Opéra comique in two acts by Jean-François-Alfred Bayard and Jules-Henry Vernoy de Saint-Georges
Music by Gaetano Donizetti
First execution: Parigi, Opéra-Comique, 11th February 1840
Critic edition by Claudio Toscani
© Casa Ricordi, Milano, in collaboration with Comune di Bergamo and Fondazione Teatro Donizetti
A Napoleonic battle rages in the mountains of Tyrol. The peasants are begging for help from the Virgin Mary, while the Marquise of Berkenfield and her butler Hortensius, caught in the war while travelling, are worried about their properties. The French arrive: namely, Sulpice, a sergeant in the Twenty-first Regiment, and Marie, the sutler, an orphan girl found on the battlefield and adopted by the rough but tender soldiers who have since been her fathers. Marie loves nothing more than the music of the drum: for some days, however, she has lost her usual cheerfulness. Sulpice asks her about it: someone saw her with an unknown young man. He is a Tyrolean, she explains, who saved her from falling into a crevasse. Sulpice reminds her, however, that she can only marry a soldier of the XXI regiment. At that moment the young man, Tonio, is brought into the camp by French soldiers who have taken him for a spy and tied him up. Marie intercedes for him and Tonio decides to enlist in the army to stay close to her. The soldiers celebrate by asking Marie to sing the regiment’s song. Left alone, Marie is joined by Tonio: they declare their love to each other. Tonio, now a soldier in the regiment, asks his fellow soldiers to marry Marie and gets their permission. The Marquise is back, asking for a pass. Her name, Berkenfield, was on some documents found on little Marie’s person. The Marquise examines them, declares that Marie is her niece and that she is to live with her at her castle. Tonio and the soldiers despair: Marie sings a tearful farewell to her friends and love.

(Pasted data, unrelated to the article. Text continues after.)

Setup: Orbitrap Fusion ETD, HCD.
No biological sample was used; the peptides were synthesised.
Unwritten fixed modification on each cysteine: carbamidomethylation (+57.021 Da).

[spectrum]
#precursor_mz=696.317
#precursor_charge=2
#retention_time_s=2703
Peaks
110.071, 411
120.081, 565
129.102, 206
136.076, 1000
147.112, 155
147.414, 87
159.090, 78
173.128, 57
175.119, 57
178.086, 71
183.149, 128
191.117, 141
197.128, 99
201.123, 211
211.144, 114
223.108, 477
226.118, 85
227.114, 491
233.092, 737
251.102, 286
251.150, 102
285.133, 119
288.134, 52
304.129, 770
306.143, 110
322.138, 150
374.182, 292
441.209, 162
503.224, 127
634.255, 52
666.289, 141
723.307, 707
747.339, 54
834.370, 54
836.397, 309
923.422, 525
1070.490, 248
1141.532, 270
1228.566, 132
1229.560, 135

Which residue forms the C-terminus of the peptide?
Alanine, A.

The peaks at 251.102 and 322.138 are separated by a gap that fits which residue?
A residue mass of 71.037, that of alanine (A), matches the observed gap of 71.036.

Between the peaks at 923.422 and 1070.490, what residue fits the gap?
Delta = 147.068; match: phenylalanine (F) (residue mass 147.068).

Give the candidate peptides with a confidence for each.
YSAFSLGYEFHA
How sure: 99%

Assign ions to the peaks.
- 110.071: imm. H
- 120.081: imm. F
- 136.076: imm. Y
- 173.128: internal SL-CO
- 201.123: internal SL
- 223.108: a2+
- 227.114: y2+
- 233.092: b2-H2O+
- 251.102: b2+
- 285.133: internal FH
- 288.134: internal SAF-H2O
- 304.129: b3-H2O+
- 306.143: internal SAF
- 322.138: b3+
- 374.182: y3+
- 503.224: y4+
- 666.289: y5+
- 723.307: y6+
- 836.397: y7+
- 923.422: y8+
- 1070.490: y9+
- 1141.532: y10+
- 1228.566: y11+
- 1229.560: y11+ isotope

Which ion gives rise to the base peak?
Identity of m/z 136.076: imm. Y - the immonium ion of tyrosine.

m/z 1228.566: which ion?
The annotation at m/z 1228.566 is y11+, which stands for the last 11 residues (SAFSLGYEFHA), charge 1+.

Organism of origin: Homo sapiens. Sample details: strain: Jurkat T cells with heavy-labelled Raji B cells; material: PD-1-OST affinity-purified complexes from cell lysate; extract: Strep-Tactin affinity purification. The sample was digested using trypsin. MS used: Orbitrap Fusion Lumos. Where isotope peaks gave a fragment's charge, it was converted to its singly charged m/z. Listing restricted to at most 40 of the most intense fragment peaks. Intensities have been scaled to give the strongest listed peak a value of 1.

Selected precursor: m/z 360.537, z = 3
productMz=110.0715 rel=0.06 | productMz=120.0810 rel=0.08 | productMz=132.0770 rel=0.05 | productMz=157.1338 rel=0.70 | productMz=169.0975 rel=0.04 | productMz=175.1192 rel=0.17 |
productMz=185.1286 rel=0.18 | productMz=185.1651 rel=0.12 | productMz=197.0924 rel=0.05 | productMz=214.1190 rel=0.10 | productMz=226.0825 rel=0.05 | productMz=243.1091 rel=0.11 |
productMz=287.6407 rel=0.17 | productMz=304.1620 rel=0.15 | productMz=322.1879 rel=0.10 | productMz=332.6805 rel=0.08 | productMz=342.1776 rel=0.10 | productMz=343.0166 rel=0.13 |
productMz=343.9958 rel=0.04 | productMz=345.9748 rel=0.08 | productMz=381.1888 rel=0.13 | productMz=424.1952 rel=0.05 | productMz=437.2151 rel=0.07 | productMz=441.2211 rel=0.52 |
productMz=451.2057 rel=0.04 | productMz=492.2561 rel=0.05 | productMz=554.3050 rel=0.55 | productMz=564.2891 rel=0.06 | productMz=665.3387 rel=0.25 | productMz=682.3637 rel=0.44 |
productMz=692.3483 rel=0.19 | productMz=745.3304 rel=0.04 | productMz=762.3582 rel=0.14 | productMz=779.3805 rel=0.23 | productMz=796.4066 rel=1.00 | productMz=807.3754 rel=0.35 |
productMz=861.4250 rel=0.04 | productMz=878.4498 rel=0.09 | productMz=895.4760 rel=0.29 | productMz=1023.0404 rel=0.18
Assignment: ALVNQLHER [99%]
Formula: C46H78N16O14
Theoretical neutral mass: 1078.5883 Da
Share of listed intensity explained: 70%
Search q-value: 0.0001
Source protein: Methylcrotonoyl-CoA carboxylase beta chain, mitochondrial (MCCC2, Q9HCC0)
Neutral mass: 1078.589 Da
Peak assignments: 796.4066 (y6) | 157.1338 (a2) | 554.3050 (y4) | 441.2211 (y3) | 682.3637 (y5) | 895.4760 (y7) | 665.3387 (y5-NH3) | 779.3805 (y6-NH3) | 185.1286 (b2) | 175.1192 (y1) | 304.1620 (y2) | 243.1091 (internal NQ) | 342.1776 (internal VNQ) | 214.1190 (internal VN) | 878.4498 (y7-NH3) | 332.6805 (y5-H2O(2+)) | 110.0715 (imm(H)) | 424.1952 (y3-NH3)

In the castle of the Marquise, who is shocked by the soldierly ways of her niece, Marie is taking a singing lesson, but she regrets the merry songs of the regiment alongside Sulpice. But Marie is told that a husband has been chosen for her and that her guests and dreaded future mother-in-law, the Duchess of Krakenthorp, will soon arrive. However, the soldiers of the Twenty-first arrive before her with Tonio, who has been made captain in the meantime. Marie and Tonio decide to flee. The Marquise confesses to Sulpice that Marie is actually her daughter, born from an affair with a French officer. Marie does not want to displease her mother. However, when the wedding guests have gathered, Marie fondly remembers her childhood and life as a sutler. The aristocratic guests are appalled, but the Marquise is so moved that she goes back on the marriage agreement and blesses Marie and Tonio’s wedding. Everyone rejoices.
Donizetti was the only great Italian opera composer to be invited to write for the Opéra-Comique in Paris, a stronghold of the most genuinely French music and of a hybrid theatrical genre that mixed music and drama. This theatre was attended by the conformist and often chauvinist bourgeoisie, satisfied with the regime of Louis Philippe who, after the censorship of the Restoration, had welcomed the exploits of the Revolution and the Empire within the official canon of national history, turning the castle of Versailles into a museum dedicated to “all the glories of France”. The year in which “La fille du régiment” was staged, 1840, is the year when Napoleon’s ashes were moved from Saint Helena to Les Invalides, in front of the veterans of his campaigns and in a nationalist fever that gripped the whole of France, and which is voiced by Donizetti’s opera in the joyful and light-hearted manner of a “war comedy”.
The “Fille di régiment” is presented at the Donizetti Opera Festival in its original French version and in the critical edition by Claudio Toscani, which includes several important textual innovations compared to the version we are used to. The production is conducted by the young and talented Michele Spotti, a specialist in this romantic bel canto repertoire. Luis Ernesto Donas’s staging draws a parallel between the heroic deeds of Napoleon’s grenadiers and that of Castro’s “barbudos”, representing Cuba as a place where two worlds confront and clash, a colourful one projected into the future and the other in black and white locked in nostalgic feelings about the past. This new production – with sets by Angelo Sala, costumes by Maykel Martinez and choreographies by Laura Domingo – is co-produced by the Teatro Lirico Nacional in Havana, where it has already made a very successful debut. In the cast, the young Spanish soprano Sara Blanch will play the leading role of Marie, while the role of Tonio, with the legendary aria “dei nove do”, is entrusted to the renowned and charismatic American tenor John Osborn.
Watch on Donizetti OperaTube from 26th November at 20.00 p.m